Retracing the Trails of the Iron Horse

Tags: Rail

Meet the pathfinders, engineers, industrialists, and dreamers who pioneered the Transcontinental Railroad and U.S. economic expansion and growth.

In 1975, 13 prominent members of the Western Writers of America, a group of authors dedicated to creating Western fiction, published a seminal history of westward U.S. railroad expansion titled Trails of the Iron Horse. Their task was to revisit accounts of colorful characters, derring-do, corruption, courage, and perseverance. They wrote about industrialists who operated outside the law, engineers that sacrificed life and liberty in the pursuit of laying down tracks, and government leaders who had great expectations—then seized them without quarter.

This is the story of the Transcontinental Railroad and the legacy that many of today's railroading pioneers continue to grow.

While globalization and technological innovation have radically changed the means of transportation over the past 150 years, the U.S. railroad remains a fixed part of the continental topography. Nineteenth-century railroaders were hell-bent on expanding track in uncharted wilderness, and today's successors are equally determined to open rail intermodal transport to a new world of shippers. Then as now, Asian trade is a primary motivator for and benefactor of U.S. rail expansion.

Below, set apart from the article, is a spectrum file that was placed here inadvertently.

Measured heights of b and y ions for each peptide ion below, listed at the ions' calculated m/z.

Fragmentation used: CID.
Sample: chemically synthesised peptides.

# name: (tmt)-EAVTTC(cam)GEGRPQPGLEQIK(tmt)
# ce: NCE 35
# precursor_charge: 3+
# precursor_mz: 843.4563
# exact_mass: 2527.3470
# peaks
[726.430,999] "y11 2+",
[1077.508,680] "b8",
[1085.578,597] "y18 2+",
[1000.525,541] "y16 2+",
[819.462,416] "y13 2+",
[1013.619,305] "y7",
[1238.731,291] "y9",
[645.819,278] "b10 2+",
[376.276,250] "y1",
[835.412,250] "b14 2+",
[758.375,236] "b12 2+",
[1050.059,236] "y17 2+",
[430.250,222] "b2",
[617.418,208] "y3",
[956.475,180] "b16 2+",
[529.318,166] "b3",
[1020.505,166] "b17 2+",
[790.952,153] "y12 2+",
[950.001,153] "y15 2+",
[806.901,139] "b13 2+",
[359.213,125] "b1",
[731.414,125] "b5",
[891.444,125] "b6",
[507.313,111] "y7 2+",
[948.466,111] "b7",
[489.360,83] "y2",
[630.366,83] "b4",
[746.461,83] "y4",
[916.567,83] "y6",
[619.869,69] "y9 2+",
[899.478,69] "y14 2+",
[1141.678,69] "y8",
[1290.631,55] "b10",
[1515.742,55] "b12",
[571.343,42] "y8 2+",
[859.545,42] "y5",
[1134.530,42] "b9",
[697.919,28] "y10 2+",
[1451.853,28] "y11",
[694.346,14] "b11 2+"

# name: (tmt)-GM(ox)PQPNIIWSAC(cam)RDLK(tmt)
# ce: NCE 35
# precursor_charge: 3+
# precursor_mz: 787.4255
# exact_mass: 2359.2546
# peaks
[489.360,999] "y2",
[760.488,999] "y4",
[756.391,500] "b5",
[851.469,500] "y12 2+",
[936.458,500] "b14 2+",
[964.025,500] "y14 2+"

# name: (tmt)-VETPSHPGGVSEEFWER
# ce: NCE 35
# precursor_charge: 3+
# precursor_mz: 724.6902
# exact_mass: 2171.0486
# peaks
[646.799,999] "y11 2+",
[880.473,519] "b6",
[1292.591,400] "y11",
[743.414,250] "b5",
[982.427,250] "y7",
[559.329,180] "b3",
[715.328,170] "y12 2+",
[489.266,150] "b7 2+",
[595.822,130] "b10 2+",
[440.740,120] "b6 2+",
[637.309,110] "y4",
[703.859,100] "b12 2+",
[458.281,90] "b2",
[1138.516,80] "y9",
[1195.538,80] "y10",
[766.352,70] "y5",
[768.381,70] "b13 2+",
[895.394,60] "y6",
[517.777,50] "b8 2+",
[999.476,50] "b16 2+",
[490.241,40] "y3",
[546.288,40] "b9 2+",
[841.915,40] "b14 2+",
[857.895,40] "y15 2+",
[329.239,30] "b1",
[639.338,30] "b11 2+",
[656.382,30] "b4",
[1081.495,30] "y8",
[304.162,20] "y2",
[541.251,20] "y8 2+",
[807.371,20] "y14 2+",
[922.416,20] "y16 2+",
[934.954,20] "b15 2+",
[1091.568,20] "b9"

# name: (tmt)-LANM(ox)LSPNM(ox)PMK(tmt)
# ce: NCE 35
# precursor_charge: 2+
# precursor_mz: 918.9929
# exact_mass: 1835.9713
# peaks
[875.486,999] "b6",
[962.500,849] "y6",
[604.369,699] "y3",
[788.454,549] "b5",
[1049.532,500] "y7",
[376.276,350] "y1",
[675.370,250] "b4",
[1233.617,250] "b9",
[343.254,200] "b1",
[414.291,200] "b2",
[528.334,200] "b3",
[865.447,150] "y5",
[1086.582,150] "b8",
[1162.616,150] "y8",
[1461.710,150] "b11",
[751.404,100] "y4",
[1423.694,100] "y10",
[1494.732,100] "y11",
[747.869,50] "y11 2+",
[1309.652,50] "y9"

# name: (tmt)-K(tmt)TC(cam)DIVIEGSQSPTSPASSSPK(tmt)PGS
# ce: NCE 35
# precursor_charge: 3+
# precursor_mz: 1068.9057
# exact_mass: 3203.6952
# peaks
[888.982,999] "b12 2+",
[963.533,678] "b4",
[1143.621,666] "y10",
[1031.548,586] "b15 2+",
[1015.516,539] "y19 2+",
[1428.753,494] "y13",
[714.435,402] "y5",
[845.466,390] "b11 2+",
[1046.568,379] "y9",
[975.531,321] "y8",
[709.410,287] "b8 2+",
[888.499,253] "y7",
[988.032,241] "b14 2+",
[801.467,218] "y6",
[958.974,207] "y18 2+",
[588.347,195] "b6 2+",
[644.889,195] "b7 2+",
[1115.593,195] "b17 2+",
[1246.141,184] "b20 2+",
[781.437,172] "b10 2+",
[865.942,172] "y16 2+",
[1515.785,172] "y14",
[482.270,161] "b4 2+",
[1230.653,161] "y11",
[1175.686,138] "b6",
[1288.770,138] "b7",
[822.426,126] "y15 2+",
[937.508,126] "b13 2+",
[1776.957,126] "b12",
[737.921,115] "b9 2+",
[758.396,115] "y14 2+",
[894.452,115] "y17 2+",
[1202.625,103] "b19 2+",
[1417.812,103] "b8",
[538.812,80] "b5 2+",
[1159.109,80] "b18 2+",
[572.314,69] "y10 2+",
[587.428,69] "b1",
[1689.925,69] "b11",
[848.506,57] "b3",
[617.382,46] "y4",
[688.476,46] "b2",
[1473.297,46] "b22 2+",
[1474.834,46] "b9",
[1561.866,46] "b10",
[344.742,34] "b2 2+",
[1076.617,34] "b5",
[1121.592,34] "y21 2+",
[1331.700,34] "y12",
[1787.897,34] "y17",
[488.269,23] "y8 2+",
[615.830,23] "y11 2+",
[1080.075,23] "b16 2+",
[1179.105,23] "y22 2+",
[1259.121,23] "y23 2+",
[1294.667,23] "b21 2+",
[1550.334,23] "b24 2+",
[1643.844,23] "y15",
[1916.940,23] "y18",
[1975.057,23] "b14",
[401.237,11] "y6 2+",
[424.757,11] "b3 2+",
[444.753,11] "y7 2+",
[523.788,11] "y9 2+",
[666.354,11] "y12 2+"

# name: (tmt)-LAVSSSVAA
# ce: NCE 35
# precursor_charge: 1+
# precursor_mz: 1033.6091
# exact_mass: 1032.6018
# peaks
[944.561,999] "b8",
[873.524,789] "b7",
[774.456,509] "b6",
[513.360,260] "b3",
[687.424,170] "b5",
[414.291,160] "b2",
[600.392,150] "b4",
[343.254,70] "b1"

The following excerpts from Trails of the Iron Horse—contextualized by Inbound Logistics in indented asides—share a passion and curiosity for Western railroad history that would be impossible to replicate in a post-deregulation world.

They reveal nostalgia for the wild and lawless Iron Horse, and offer a welcome reprieve from the burden of government regulation that derailed progress throughout the 1970s. In that sense, given the context of the day, they may collectively serve as a cautionary tale.